“I have witnessed three deaths since I entered this profession. People enter septic tanks and die… This drain is relatively easier as it is an open drain,” said Navi Shah (48), a contractual sanitation worker with the Delhi Public Works Department. Shah and an army of several others are tasked with making sure that roads don’t overflow with water once the monsoon hits the city in July. The initial deadline for completion of work was June 15.
According to PWD officials, 60% of drains that come under their jurisdiction in the city have been desilted. “The first phase of desilting will be complete by the onset of monsoon. We have extended the deadline to June 25,” said Chief Engineer, PWD, Umesh Mishra.
At the Raj Ghat service lane, a team of eight has been working since March to rid the drain of silt. Oblivious to the cockroaches and the dust, workers said they have seen worse.
With 15 years of experience, Shah has a few tricks up his sleeve. When he works in hot, gas-filled drains, those around him pour Limca on his head to cool him down. “And when the drain is septic, I burn a piece of paper and throw it in. It helps clear the air,” he said.
“We don’t want to do this, but we have to feed our families. Every once in a while, a minister comes and tells us that it is because of us that the city is not flooding. That gives us a sense of accomplishment,” said Vijay Kumar (35), as he breaks for lunch.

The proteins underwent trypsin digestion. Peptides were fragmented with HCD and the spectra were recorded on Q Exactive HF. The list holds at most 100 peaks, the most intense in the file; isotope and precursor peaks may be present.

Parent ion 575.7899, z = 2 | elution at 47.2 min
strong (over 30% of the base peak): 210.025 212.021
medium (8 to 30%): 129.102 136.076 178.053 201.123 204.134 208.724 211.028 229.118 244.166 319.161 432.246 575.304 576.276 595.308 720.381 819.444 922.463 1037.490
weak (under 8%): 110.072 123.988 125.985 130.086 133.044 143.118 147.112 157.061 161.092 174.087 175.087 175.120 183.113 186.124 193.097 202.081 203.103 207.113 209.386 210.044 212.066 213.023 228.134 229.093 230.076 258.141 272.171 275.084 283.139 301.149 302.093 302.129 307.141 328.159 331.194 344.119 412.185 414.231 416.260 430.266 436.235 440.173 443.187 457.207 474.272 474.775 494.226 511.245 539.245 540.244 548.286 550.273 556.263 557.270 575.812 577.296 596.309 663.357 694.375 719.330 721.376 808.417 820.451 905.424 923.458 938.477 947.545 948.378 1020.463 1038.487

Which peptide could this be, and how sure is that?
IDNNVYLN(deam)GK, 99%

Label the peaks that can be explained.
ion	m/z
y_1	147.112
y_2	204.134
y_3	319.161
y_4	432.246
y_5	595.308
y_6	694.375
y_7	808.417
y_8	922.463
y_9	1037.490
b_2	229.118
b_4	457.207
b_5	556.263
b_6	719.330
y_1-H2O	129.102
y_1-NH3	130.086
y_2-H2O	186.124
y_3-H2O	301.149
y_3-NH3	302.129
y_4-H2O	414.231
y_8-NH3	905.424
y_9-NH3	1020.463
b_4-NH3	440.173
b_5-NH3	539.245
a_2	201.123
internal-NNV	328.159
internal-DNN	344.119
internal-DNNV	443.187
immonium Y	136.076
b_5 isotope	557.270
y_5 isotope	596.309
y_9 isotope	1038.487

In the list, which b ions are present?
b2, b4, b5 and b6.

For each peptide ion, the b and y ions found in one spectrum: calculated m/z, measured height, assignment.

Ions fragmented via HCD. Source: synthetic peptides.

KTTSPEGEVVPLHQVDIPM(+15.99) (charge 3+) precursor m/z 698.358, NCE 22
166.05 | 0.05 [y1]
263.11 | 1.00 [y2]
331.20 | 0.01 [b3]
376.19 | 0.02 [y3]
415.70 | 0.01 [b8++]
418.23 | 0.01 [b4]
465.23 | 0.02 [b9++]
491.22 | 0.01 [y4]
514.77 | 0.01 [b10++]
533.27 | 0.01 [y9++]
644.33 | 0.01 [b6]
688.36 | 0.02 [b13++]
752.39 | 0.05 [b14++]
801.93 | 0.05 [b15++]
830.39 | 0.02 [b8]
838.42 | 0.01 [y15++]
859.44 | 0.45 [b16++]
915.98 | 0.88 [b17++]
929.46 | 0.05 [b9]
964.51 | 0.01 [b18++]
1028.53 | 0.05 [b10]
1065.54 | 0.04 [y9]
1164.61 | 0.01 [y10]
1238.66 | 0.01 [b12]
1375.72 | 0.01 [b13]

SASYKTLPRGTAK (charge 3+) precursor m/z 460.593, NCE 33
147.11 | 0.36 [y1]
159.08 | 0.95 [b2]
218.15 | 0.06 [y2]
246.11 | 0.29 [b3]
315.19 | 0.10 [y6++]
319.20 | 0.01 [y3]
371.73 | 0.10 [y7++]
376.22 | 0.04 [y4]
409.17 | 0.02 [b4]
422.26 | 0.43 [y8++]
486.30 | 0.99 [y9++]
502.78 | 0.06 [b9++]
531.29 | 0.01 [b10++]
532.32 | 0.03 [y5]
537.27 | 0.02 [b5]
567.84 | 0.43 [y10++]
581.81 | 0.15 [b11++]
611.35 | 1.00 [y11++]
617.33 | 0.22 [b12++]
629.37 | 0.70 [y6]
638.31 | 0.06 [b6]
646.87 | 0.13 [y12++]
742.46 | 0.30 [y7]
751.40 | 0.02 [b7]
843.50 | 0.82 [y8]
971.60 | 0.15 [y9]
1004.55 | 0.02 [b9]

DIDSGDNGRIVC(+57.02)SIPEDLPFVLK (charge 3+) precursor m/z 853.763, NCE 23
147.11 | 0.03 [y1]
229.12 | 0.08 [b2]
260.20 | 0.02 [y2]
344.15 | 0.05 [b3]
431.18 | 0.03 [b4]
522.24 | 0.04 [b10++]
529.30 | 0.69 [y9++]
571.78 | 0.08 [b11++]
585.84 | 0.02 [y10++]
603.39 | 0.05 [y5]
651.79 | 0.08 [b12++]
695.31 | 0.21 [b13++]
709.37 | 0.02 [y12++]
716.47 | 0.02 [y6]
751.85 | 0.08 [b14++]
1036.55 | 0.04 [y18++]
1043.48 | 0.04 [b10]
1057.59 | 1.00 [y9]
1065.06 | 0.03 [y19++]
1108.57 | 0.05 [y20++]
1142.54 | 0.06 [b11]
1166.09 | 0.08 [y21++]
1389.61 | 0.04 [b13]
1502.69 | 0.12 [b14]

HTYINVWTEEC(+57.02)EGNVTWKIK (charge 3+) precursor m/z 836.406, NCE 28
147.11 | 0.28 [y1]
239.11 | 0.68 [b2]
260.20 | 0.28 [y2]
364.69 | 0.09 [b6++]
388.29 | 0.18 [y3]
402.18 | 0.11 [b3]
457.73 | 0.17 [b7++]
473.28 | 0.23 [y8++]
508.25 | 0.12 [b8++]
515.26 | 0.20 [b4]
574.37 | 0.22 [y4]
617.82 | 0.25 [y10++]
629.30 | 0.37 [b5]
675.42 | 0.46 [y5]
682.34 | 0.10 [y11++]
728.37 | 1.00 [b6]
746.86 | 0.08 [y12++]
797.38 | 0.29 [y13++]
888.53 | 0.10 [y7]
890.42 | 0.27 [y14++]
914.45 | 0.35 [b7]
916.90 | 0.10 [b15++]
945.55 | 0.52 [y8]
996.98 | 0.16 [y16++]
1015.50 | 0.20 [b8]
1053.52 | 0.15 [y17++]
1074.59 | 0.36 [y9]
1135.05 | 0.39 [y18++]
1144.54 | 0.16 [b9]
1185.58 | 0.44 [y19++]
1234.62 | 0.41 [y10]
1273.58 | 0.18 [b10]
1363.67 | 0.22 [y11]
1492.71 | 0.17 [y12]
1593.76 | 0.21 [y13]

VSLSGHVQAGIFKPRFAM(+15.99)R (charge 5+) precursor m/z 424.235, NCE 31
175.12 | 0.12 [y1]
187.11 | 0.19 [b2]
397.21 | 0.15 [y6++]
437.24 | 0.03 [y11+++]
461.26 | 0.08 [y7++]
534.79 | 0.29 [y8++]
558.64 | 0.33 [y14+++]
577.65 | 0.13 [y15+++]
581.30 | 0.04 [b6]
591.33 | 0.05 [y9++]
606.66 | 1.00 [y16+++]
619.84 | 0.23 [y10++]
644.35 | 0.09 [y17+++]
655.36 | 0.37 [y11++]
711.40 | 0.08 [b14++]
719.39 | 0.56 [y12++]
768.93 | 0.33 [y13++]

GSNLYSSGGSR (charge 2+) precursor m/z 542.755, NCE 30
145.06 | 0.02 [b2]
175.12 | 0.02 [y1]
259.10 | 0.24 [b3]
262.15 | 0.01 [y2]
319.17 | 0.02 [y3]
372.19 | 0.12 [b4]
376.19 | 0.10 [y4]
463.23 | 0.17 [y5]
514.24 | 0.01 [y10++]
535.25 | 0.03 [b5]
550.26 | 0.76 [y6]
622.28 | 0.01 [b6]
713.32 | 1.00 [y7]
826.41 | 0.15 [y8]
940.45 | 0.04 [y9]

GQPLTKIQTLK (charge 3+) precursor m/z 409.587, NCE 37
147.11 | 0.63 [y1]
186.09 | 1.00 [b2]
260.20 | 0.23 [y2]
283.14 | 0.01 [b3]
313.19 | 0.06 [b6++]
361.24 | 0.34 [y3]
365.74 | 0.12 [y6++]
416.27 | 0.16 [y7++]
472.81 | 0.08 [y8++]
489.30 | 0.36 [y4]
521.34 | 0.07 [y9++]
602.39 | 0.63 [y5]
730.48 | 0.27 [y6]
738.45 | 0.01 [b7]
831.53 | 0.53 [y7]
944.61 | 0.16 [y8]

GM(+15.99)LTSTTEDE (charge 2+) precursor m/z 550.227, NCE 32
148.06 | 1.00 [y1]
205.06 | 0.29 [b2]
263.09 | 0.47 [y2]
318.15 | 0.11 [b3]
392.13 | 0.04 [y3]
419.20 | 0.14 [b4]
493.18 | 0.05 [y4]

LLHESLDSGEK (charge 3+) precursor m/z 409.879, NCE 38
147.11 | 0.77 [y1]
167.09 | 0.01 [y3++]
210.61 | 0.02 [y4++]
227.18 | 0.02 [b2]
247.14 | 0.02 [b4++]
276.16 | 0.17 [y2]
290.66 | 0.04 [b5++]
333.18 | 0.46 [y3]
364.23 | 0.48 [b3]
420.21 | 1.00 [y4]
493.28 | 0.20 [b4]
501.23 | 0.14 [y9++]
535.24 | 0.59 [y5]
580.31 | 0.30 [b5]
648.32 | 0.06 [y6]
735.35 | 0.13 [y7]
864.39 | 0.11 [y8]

Last week, BJP MLAs inspected PWD drains and alleged that desilting work had “not even begun”.
“PWD has 1,260 km of roads under it. Around 65% of drains under my jurisdiction have been desilted,” said a PWD official in charge of the ITO area.
However, the municipal corporations believe otherwise. “Most of the incomplete drains come under PWD. The drains are all connected and all our progress will be washed away as monsoon sets in,” said an EDMC official.
However, work is far from complete in their areas as well. While the North Corporation has finished work on 63% nallahs under their jurisdiction, East Corporation officials said that they have completed 84% of their work. South corporation has desilted 68% drains.
While sewers can be cleaned by machines employed by the Delhi Jal Board, open drains with dry waste have to be cleaned manually.
Workers said things have improved since the machines came in. “Years ago at a big project in Vikaspuri, there was a 50-foot-drain that required cleaning. The owner offered Rs 15 lakh for anyone who would go in. I took the leap of faith. I told the owner to give the Rs 15 lakh to my family if I died in the drain. And if I came out alive, I would take Rs 20,000,” said Shah.